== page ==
|St. Paul the Confessor (Feast Day - November 6)|
By Protopresbyter Fr. George Papavarnavas
Saint Paul the Confessor was born in Thessaloniki in the beginning of the fourth century. He was a zealot of the Orthodox Faith, which he struggled to preserve unadulterated from the heresy of Arianism and therefore was opposed vehemently by the Arians. He was ordained a Deacon of the Church of Constantinople and became an assistant to Patriarch Alexander, whom he succeeded after his death. When he was enthroned Patriarch the arianophile Emperor Constantius was absent in Antioch. Having returned he was informed of the event, and expelled Saint Paul and in his place put the arianophile Bishop Eusebius of Nicomedia. In Rome, where Saint Paul was exiled, he encountered Athanasius the Great, who was also in exile. These two great ecclesiastical men empowered each other in the spiritual struggle and regrouped their strength in order to continue the effort to preserve the Orthodox Faith from heresy.
Later, through the mediation of Pope Julius of Rome, who was then Orthodox, the exiles regained their thrones. This did not last long for Patriarch Paul of Constantinople, since he was again exiled by the Arians. By the intervention of Emperor Constans to his brother Constantius he regained his position in Constantinople and continued his work. After the death of Constans however, after three years, Constantius exiled Saint Paul again to the Caucusus in Armenia, where he completed his earthly life in a martyric way. The Arians, full of hate, strangled him with his omophorion.
The earthly life of Saint Paul the Confessor revolved around suffering, persecution and exile, but he remained steadfast in his faith as an "unshakable pillar" and kept his confession till the end. The sacred hymnographer calls him another Apostle Paul and a zealous cleric, who with his blood that was shed unjustly, cries out to God, like the blood of Righteous Abel and the Prophet Zachariah.
Thy confession of the one divine Faith showed thee to the Church to be a new Paul and a zealot among priests, O holy one. The righteous blood both of Abel and Zachariah with thee doth cry out together unto the Lord. Venerable Father, intercede with Christ God in our behalf that His great mercy may be granted unto us. (Apolytikion in the Third Tone)
The life and times of Saint Paul the Confessor give us the opportunity to emphasize the following:
First, as Christ said, if the trees are good or putrid, they are known by their fruits. It is the same with people, as well as religions and various confessions, which are judged by their results and especially by the personalities they shape. That is, if they help man become a true man, namely to defeat the passions and acquire perfect love, so that in this way they can become a blessing to the whole world for all those people without a religious, racial or other distinction, or if they produce and maintain the morbid phenomenon of fanaticism and hatred, that lead to moralism, but not a few times also to the biological extermination of other people of other faiths and origins.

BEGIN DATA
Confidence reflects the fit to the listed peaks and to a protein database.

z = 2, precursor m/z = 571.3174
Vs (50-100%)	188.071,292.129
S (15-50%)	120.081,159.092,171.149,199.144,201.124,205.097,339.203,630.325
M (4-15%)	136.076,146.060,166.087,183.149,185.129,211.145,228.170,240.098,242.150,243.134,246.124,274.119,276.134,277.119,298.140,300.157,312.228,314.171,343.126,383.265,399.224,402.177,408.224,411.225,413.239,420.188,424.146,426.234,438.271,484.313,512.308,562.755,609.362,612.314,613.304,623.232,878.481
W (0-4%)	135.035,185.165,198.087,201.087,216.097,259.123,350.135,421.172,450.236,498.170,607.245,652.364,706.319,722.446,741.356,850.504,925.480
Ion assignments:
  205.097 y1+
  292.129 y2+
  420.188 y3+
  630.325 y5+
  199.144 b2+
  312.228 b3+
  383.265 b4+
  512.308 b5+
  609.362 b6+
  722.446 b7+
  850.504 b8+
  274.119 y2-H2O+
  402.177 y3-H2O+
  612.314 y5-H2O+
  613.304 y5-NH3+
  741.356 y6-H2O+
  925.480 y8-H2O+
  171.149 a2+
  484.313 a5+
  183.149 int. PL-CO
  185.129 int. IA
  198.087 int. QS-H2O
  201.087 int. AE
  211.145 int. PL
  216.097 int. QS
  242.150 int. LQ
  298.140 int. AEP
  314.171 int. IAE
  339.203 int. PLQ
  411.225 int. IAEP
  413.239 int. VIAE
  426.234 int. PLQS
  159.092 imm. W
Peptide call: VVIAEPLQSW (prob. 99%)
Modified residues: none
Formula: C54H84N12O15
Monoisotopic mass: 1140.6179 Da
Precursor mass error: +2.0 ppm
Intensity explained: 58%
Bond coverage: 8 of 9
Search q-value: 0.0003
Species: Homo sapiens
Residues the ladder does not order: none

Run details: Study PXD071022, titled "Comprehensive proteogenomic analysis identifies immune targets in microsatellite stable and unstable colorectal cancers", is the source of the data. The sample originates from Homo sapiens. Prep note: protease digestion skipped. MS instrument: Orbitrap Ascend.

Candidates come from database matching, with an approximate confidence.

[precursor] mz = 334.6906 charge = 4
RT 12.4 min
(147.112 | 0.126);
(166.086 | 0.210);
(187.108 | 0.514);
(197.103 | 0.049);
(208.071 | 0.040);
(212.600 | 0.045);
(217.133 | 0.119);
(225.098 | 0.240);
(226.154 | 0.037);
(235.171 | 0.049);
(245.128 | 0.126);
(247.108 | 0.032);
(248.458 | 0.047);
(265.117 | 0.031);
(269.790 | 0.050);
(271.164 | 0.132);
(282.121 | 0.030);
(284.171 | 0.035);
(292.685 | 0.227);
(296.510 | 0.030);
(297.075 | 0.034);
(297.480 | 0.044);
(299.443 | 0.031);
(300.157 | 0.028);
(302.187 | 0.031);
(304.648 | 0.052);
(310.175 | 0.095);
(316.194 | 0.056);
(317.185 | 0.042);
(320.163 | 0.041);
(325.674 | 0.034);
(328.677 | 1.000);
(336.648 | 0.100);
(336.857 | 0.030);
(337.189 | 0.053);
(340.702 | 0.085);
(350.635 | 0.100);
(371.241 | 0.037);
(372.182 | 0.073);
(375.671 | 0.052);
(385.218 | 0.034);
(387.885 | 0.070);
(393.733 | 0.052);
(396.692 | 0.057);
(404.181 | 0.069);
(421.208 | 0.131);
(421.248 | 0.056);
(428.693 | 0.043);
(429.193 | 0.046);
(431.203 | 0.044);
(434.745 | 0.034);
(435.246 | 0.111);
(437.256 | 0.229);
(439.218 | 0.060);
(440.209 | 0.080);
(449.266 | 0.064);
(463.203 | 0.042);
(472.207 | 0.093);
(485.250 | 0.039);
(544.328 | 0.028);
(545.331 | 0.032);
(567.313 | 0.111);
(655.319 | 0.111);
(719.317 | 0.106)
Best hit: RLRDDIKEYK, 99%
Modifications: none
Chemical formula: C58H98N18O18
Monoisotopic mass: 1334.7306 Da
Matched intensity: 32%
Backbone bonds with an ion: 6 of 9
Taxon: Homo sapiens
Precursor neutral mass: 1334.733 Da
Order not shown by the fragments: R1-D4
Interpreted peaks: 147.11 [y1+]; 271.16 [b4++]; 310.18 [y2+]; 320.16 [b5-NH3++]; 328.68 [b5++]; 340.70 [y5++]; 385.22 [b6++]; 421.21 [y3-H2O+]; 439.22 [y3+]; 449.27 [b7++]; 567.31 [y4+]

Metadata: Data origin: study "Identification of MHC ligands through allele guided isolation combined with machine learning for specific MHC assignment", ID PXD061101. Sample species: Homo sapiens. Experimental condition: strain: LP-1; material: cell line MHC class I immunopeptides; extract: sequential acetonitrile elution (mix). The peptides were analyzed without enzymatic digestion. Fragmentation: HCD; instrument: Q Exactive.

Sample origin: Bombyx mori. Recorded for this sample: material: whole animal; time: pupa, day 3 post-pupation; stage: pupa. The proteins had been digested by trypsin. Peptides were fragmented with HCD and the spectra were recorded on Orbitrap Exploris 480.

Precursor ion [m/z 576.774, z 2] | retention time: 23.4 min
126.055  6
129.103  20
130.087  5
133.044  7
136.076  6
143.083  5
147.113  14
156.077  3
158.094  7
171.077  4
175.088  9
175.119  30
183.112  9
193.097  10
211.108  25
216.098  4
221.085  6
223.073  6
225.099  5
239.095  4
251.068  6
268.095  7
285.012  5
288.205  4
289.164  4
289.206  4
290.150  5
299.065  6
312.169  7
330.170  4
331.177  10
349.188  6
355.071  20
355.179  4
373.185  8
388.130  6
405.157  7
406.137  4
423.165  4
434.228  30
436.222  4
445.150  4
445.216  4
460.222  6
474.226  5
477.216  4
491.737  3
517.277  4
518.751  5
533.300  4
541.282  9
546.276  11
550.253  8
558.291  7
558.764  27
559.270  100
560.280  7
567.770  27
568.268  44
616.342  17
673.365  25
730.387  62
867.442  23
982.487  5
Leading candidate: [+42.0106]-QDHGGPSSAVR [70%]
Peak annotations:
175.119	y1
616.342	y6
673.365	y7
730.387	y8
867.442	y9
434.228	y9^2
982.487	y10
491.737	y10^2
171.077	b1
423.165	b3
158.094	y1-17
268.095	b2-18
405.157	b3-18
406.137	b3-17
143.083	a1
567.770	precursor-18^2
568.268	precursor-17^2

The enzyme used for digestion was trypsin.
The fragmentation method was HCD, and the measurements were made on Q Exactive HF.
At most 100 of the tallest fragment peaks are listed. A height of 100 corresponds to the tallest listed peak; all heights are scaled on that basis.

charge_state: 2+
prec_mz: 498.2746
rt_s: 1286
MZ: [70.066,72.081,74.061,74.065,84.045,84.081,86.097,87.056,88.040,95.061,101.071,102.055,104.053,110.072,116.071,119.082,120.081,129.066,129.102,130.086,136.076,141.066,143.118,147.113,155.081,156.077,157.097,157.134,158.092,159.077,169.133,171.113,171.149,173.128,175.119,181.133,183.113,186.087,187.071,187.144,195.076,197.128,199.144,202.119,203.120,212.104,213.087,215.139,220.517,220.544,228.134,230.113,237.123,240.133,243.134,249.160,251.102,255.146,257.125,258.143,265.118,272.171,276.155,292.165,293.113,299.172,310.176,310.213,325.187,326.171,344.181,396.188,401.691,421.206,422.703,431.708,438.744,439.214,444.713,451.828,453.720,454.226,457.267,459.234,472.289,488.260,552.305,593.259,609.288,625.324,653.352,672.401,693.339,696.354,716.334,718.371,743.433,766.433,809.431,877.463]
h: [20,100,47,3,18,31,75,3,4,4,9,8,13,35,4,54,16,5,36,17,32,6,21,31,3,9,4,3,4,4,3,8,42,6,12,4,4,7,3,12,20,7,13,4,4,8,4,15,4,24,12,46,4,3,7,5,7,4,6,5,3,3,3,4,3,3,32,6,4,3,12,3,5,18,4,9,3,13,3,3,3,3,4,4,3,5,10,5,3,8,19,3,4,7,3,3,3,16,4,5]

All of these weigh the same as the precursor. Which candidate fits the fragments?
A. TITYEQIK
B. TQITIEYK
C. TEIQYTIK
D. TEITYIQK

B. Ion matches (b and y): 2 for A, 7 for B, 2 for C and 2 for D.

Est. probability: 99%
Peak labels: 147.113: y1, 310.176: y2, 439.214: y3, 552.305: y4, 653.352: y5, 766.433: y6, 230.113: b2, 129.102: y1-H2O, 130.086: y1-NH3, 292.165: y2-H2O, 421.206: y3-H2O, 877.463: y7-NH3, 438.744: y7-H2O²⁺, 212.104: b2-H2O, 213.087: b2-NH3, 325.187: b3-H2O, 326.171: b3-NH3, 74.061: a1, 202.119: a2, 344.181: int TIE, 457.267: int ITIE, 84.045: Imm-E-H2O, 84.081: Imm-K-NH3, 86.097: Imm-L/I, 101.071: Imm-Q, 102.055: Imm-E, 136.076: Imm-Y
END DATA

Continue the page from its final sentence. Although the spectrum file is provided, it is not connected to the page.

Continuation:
When one veers off towards heresy, due to a lack of empirical knowledge of the Orthodox Faith, even if it is done out of good intentions, thinking that salvation could be found there, they could reach the point, because they still operate according to the passions, that they even murder in the name of that god. But how can this god be true if innocent people are killed in his name, and how can it be a true faith if it leads to intolerance and fanaticism? The Triune God of the Orthodox Faith "is love" and inspires love even for one's enemies. Of course, even in the Church there is observed occasionally such a morbidly individual phenomenon, but it is natural for this to happen as long as the Church is a spiritual hospital and accepts everyone, even the passionate and spiritually and psychically sick. However, they are accepted in order to be treated with the method of treatment available, and not to maintain and increase their sickness. And of course we all have the ability, making proper use of our freedom, to become saints, who are the true members of the Church.
Second, the Saints confess their faith in the Triune God, struggling to preserve it from the forgeries of heretics, and are ready at any time to sign their confession with the blood of their martyrdom, because they know by their experience that faith is inextricably connected with salvation, and when the faith is altered then the correct way of life and salvation is altered. But they do not try to impose it, despite being sure of its correctness, but they inspire and sacrifice for them that others may live.
The confession of the Orthodox Faith on the part of the saints is not the result of arrogance and fanaticism, but the fruit of communion with God. The saints have tasted the sweetness of the empirical knowledge of God, the fullness of life, and they confess their faith in order to help all those who desire to find the true way of salvation.
Characteristic features for the authenticity of a true confession is love, humility and obedience to the Church. Those who consider themselves confessors and zealots of the faith, without having the above traits, are in a place of delusion.
The saints are the greatest benefactors of humanity, because they are guardians and confessors of the Orthodox Faith, and also because of their selfless love they support and empower people in difficulties, and they sweeten their pain and comfort their hearts.
Source: Ekklesiastiki Paremvasi, "ΑΓΙΟΣ ΠΑΥΛΟΣ Ο ΟΜΟΛΟΓΗΤΗΣ ΑΡΧΙΕΠΙΣΚΟΠΟΣ ΚΩΝΣΤΑΝΤΙΝΟΥΠΟΛΕΩΣ", November 2006. Translated by John Sanidopoulos.